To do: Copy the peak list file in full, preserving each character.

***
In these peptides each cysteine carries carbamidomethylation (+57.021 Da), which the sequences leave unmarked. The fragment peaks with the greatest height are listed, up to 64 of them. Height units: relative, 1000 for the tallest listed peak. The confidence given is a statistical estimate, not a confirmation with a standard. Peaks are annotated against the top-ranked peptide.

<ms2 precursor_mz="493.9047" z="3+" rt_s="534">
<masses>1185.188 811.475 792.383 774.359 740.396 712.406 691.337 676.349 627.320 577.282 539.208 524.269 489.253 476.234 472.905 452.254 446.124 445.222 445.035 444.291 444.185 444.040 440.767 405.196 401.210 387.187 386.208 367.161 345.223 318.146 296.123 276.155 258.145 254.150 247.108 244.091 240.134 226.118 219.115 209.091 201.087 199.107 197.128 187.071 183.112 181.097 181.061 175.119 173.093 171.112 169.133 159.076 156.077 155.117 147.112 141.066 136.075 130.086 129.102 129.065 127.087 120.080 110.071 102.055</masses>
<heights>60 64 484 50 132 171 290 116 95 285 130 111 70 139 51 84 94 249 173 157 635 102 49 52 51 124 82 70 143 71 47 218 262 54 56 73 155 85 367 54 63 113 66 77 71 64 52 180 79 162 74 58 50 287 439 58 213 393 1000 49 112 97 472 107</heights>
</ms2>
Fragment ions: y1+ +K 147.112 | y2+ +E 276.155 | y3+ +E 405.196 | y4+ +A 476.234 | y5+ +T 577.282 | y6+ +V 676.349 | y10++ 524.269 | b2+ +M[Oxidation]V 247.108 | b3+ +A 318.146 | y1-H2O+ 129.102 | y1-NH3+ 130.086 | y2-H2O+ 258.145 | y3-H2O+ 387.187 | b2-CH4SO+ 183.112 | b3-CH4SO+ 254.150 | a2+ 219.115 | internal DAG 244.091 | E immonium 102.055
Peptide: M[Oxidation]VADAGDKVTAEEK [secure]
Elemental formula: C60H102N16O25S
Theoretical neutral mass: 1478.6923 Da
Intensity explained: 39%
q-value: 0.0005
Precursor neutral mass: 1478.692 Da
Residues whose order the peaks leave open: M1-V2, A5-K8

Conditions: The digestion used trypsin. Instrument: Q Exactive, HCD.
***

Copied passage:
In these peptides each cysteine carries carbamidomethylation (+57.021 Da), which the sequences leave unmarked. The fragment peaks with the greatest height are listed, up to 64 of them. Height units: relative, 1000 for the tallest listed peak. The confidence given is a statistical estimate, not a confirmation with a standard. Peaks are annotated against the top-ranked peptide.

<ms2 precursor_mz="493.9047" z="3+" rt_s="534">
<masses>1185.188 811.475 792.383 774.359 740.396 712.406 691.337 676.349 627.320 577.282 539.208 524.269 489.253 476.234 472.905 452.254 446.124 445.222 445.035 444.291 444.185 444.040 440.767 405.196 401.210 387.187 386.208 367.161 345.223 318.146 296.123 276.155 258.145 254.150 247.108 244.091 240.134 226.118 219.115 209.091 201.087 199.107 197.128 187.071 183.112 181.097 181.061 175.119 173.093 171.112 169.133 159.076 156.077 155.117 147.112 141.066 136.075 130.086 129.102 129.065 127.087 120.080 110.071 102.055</masses>
<heights>60 64 484 50 132 171 290 116 95 285 130 111 70 139 51 84 94 249 173 157 635 102 49 52 51 124 82 70 143 71 47 218 262 54 56 73 155 85 367 54 63 113 66 77 71 64 52 180 79 162 74 58 50 287 439 58 213 393 1000 49 112 97 472 107</heights>
</ms2>
Fragment ions: y1+ +K 147.112 | y2+ +E 276.155 | y3+ +E 405.196 | y4+ +A 476.234 | y5+ +T 577.282 | y6+ +V 676.349 | y10++ 524.269 | b2+ +M[Oxidation]V 247.108 | b3+ +A 318.146 | y1-H2O+ 129.102 | y1-NH3+ 130.086 | y2-H2O+ 258.145 | y3-H2O+ 387.187 | b2-CH4SO+ 183.112 | b3-CH4SO+ 254.150 | a2+ 219.115 | internal DAG 244.091 | E immonium 102.055
Peptide: M[Oxidation]VADAGDKVTAEEK [secure]
Elemental formula: C60H102N16O25S
Theoretical neutral mass: 1478.6923 Da
Intensity explained: 39%
q-value: 0.0005
Precursor neutral mass: 1478.692 Da
Residues whose order the peaks leave open: M1-V2, A5-K8

Conditions: The digestion used trypsin. Instrument: Q Exactive, HCD.